‘First Steps’ for Hawaii

As our state economy continues to improve, several new pieces of legislation, recently enacted with my signature, represent long-term investments for the people of Hawaii.

After reviewing 291 bills and two constitutional amendments passed by the 2013 Hawaii State Legislature, I signed a total of 269 bills into law and vetoed just three. Lt. Gov. Shan S. Tsutsui signed seven more as acting governor, and 12 other measures became law without signature.

Highlights from this legislative session follow:

Sound fiscal management

Acts 266 (SB 1092) and 267 (SB 1094) set our state on a responsible fiscal course by fulfilling the promise to pay back funds borrowed from our fiscal reserves. Act 268 (HB 546, “Relating to the Hawaii Employer-Union Health Benefits Trust Fund”) creates a new statutory requirement to address long-term unfunded liabilities that have been deferred for decades.

With the signing of these bills, we are officially no longer a pay-as-you-go state. As state Finance Director Kalbert Young said: “This is a clear message to financial institutions that the state of Hawaii takes very seriously building its financial capabilities to meet all of its financial obligations.”

Early education

In my 2013 State of the State address, I said that one of our state’s greatest unfunded liabilities is any failure to address early learning development. Act 169 (SB 1093) establishes a statewide school readiness program that will help pay for about 1,000 children to attend preschool in 2014.

This bill breaks from the status quo and provides our first down payment on ensuring Hawaii’s keiki are prepared to enter kindergarten ready to learn. For the first time, the state of Hawaii will be codifying into law a commitment to preparing young children for success in school and life by ensuring that all island keiki have access to preschool.

No other piece of legislation this year was more important. I firmly believe that giving keiki a strong early childhood education foundation is the best, most effective way to empower their success in life.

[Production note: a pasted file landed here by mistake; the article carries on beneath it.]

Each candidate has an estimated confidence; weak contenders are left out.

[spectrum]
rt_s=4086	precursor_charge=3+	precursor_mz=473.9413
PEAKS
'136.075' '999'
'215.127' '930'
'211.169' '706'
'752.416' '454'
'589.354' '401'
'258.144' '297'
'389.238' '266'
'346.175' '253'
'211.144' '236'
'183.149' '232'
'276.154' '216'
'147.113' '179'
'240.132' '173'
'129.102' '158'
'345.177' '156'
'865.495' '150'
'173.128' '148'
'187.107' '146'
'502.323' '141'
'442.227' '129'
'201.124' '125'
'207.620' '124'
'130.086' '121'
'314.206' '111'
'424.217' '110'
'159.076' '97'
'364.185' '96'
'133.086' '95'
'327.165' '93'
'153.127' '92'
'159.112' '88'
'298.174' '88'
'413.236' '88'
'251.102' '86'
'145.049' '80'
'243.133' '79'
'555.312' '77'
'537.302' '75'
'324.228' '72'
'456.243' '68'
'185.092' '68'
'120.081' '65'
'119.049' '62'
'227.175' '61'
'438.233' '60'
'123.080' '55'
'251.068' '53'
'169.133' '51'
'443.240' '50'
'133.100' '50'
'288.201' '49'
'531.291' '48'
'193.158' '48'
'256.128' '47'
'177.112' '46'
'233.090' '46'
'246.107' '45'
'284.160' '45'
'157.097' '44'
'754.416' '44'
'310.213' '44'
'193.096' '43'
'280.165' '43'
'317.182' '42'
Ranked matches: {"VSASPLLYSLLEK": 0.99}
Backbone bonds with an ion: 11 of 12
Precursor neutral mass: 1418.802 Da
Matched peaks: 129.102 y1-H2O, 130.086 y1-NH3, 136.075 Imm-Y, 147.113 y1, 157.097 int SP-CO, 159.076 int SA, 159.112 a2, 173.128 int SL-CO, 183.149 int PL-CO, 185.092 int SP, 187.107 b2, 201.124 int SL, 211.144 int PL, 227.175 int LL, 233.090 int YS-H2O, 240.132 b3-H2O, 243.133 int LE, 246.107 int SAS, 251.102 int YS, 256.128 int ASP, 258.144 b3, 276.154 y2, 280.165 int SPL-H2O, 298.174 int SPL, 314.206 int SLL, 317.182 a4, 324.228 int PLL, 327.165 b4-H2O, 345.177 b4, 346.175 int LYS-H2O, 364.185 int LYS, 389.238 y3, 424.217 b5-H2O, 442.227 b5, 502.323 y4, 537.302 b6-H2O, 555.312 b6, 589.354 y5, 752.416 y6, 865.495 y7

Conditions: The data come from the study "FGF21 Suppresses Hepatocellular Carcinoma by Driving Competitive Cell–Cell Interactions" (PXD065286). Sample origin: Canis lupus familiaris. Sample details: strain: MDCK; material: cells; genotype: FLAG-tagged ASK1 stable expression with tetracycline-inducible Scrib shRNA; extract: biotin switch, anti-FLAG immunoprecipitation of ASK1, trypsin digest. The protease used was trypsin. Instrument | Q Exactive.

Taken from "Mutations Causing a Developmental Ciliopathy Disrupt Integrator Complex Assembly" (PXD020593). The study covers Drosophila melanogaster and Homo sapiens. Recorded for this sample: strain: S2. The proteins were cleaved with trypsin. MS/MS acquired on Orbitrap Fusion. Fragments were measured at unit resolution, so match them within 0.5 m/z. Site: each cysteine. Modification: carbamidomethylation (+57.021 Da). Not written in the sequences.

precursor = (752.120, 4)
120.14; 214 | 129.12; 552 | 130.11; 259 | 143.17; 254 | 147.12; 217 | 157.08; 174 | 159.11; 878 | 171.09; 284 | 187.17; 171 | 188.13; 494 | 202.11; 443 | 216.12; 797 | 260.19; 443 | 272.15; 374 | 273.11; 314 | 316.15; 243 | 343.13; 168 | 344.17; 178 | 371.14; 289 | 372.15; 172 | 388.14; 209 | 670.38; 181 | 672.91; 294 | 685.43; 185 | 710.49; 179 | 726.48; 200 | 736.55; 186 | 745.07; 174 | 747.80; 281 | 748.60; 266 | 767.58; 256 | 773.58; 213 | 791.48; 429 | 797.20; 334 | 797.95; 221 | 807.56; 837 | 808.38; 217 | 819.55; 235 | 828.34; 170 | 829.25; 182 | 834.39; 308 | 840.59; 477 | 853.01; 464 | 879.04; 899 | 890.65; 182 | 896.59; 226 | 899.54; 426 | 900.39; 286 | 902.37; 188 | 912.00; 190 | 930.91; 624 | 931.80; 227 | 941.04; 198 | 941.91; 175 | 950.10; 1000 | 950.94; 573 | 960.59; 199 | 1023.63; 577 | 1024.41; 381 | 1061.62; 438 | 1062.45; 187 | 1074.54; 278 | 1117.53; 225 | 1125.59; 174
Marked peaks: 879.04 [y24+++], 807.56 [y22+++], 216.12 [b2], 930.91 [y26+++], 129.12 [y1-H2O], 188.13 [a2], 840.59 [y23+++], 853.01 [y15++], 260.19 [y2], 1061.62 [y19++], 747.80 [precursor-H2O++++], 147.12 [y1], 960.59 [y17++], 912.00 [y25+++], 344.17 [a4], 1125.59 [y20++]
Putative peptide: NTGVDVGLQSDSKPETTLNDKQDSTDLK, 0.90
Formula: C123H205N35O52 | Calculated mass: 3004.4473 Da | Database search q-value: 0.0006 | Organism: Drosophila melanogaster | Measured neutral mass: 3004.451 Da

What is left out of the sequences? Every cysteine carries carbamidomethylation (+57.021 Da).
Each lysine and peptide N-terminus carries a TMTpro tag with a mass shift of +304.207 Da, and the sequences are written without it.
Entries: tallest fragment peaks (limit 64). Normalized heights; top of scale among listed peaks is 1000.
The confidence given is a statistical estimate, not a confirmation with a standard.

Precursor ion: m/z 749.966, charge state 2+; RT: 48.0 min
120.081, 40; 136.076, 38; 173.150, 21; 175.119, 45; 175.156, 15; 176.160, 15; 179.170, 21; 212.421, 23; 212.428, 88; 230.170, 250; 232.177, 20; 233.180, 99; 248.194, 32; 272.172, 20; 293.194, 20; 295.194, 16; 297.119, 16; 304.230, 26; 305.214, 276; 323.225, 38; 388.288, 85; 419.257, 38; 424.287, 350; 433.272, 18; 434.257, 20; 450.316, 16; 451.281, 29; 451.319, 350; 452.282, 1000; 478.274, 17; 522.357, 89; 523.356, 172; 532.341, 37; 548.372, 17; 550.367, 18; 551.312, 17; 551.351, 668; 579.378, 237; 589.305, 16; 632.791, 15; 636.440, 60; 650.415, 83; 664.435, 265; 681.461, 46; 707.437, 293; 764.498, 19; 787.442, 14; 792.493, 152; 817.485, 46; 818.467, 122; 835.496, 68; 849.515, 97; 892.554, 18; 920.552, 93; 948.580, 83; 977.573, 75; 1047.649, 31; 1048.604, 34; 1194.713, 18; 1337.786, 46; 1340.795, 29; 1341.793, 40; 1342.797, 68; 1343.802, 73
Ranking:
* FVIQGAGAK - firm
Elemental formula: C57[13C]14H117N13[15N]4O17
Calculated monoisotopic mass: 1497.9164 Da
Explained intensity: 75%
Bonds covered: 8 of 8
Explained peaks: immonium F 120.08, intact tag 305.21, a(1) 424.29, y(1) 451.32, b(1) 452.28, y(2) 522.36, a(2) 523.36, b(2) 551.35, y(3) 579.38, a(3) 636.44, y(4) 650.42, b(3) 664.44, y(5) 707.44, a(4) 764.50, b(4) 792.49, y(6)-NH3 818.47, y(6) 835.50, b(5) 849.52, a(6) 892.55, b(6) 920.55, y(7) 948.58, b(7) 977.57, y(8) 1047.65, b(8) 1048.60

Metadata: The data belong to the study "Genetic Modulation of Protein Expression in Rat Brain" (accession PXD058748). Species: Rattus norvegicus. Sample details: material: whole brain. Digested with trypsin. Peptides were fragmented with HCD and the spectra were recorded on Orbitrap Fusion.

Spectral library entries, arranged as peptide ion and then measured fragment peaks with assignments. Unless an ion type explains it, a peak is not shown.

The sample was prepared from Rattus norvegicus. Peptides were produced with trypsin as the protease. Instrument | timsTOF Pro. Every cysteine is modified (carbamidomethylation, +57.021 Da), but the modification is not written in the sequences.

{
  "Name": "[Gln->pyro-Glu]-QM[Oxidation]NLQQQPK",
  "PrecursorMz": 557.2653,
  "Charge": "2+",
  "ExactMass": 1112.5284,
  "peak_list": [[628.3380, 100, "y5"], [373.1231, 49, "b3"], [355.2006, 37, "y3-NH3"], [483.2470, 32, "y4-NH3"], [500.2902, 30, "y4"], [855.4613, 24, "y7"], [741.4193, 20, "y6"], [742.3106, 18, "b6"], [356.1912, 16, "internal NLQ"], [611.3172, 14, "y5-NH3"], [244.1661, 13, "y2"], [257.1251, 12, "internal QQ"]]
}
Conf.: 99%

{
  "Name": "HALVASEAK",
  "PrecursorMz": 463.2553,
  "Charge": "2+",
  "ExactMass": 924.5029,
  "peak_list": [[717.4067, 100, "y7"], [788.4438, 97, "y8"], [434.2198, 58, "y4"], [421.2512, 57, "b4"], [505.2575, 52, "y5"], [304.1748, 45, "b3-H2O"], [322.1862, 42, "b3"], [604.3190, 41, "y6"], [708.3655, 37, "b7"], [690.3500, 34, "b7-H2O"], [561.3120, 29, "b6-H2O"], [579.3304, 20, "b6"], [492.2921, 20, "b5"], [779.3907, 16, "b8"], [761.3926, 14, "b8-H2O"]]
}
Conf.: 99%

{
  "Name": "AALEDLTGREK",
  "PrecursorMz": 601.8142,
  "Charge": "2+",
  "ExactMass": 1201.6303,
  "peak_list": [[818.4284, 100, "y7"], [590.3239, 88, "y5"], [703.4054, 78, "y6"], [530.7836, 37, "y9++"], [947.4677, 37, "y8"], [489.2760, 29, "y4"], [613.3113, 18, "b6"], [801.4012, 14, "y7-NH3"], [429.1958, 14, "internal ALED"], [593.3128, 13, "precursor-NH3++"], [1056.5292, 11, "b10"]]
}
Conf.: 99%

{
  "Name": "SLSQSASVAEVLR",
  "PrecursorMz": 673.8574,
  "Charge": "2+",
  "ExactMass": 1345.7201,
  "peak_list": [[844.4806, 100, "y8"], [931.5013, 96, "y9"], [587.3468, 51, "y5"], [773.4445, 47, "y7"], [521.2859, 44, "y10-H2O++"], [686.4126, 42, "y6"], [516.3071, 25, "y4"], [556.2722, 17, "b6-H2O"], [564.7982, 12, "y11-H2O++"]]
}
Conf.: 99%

Democratizing clean energy

Act 211 (SB 1087) establishes the Green Energy Market Securitization program, or “GEMS.” The program is an innovative financing model that allows us to bring clean energy improvements within reach to a broader segment of the community. More of Hawaii’s residents, nonprofits and small businesses will be able to take advantage of green devices that will ultimately lower electricity bills and contribute to the state’s clean energy growth. Implementation is targeted for 2014.

Advancing healthcare transformation

We are in a pioneer phase and need the flexibility as we tread new ground toward implementation. Act 224 (HB 656) establishes the Health Care Transformation Program within the executive office to advance the ongoing transformation. The program sets specific responsibilities in developing a strategy and timeline for statewide healthcare transformation. The rising cost of healthcare affects every resident and business in Hawaii, and this bill will help us rethink how we deliver and pay for healthcare.  

Technology

As technology is ever-changing, state government needs to change with it. An open government helps citizens on all islands be engaged in their government and further promotes government accountability and transparency.

Act 263 (HB 632) requires state departments to make electronic data sets available to the public. The bill also requires the chief information officer (CIO) to develop policies and procedures to implement the Open Data Initiative, and it appropriates $100,000 each fiscal year of the biennium to Office of Information Practices (OIP).

Furthermore, Act 264 (HB 635) requires the state and counties to advance the Hawaii Broadband Initiative within 60 days (for conservation districts, the state must take action within 145 days). The initiative’s goal is to provide ultra high-speed Internet access by 2018, and this clear and decisive timeline will reduce uncertainty for broadband companies and serve as an incentive to invest in increased bandwidth.

I wish to congratulate legislators for working together in a productive session that resulted in several significant first steps for our state. We will look back at 2013 as the year that launched truly transformative measures that will have lasting positive impacts on the future of our state.

For more information on these recently enacted bills and more, I invite you to visit the governor’s website at governor.hawaii.gov.

• Gov. Neil Abercrombie’s guest column runs monthly.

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